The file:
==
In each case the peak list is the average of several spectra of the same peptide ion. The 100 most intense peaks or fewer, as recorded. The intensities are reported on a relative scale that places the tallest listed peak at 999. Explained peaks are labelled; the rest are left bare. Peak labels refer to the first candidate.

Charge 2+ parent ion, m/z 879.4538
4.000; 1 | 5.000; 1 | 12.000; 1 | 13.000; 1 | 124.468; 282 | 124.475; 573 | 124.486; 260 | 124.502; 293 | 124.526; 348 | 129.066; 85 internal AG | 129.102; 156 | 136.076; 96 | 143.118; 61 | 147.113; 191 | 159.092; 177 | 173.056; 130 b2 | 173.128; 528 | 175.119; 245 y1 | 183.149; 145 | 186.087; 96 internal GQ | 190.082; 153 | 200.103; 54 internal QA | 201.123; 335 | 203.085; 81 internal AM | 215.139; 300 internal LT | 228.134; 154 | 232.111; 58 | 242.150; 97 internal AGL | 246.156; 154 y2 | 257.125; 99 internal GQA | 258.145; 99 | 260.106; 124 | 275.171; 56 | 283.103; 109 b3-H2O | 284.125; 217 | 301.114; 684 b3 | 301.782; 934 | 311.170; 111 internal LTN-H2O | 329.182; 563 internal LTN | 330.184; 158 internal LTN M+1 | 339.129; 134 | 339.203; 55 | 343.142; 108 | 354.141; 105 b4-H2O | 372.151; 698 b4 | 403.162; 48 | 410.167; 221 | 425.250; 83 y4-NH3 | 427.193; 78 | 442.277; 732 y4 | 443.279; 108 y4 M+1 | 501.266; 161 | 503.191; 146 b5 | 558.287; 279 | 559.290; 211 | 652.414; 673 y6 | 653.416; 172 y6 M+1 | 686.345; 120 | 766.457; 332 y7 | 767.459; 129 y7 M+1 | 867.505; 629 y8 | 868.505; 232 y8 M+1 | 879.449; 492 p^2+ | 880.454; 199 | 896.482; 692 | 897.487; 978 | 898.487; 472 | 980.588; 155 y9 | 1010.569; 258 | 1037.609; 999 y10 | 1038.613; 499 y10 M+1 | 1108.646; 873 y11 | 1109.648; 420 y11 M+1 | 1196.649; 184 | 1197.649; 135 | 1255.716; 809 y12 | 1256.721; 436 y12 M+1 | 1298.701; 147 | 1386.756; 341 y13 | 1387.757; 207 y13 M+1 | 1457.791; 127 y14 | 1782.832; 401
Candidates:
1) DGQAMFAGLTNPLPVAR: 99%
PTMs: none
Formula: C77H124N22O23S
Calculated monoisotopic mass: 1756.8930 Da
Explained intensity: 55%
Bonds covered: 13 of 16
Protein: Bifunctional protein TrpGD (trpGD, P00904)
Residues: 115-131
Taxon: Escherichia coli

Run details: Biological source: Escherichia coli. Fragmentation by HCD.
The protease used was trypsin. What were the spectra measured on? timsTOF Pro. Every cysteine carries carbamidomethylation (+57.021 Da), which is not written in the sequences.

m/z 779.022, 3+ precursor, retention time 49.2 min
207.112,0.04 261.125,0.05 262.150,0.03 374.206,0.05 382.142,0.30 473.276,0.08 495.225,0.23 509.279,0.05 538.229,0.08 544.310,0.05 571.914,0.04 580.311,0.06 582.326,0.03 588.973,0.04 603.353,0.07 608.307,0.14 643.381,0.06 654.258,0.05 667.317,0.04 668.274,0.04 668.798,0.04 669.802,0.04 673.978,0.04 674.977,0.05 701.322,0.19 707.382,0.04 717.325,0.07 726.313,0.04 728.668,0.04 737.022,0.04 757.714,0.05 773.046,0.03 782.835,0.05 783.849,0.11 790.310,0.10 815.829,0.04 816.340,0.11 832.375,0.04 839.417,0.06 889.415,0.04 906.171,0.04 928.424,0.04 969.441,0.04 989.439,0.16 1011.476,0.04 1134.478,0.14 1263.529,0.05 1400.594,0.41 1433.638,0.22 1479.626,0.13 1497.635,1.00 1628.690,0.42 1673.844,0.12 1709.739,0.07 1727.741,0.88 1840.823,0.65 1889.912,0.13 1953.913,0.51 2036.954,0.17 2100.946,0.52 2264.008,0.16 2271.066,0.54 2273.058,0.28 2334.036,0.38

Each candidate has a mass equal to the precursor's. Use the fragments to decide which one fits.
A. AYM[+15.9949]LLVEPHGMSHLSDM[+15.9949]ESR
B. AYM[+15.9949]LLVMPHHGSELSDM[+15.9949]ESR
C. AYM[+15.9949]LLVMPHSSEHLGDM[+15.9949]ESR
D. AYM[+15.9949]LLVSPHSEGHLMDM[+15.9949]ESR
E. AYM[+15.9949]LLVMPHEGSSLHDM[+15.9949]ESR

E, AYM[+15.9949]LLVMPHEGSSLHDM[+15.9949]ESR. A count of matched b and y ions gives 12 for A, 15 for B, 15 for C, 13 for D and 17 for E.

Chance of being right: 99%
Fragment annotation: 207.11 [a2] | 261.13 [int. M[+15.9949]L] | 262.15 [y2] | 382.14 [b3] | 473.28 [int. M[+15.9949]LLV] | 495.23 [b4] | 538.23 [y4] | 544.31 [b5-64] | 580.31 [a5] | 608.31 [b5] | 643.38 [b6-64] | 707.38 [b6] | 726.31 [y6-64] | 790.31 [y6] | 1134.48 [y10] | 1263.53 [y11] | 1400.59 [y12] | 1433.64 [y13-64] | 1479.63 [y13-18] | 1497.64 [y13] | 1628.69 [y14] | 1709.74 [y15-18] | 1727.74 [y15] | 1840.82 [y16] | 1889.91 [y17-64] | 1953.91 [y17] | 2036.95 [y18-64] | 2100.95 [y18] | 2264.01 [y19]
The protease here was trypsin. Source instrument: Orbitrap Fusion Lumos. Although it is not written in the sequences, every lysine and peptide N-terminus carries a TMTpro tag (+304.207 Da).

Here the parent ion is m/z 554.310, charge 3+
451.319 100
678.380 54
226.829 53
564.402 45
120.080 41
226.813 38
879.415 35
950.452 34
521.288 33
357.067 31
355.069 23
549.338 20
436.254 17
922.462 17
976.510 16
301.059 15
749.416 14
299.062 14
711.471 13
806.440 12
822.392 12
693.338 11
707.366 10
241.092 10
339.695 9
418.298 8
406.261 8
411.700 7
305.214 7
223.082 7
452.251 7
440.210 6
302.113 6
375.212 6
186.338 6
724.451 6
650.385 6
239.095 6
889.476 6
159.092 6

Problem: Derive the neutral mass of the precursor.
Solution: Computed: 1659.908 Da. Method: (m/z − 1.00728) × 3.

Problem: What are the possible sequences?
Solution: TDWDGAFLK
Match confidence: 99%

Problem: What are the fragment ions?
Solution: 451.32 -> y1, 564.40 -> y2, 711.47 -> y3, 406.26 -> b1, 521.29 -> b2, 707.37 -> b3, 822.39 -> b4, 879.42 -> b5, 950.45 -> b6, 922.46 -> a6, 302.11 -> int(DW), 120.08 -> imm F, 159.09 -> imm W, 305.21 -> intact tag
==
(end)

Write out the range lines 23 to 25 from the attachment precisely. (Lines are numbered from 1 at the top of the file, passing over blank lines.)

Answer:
E. AYM[+15.9949]LLVMPHEGSSLHDM[+15.9949]ESR

E, AYM[+15.9949]LLVMPHEGSSLHDM[+15.9949]ESR. A count of matched b and y ions gives 12 for A, 15 for B, 15 for C, 13 for D and 17 for E.

Chance of being right: 99%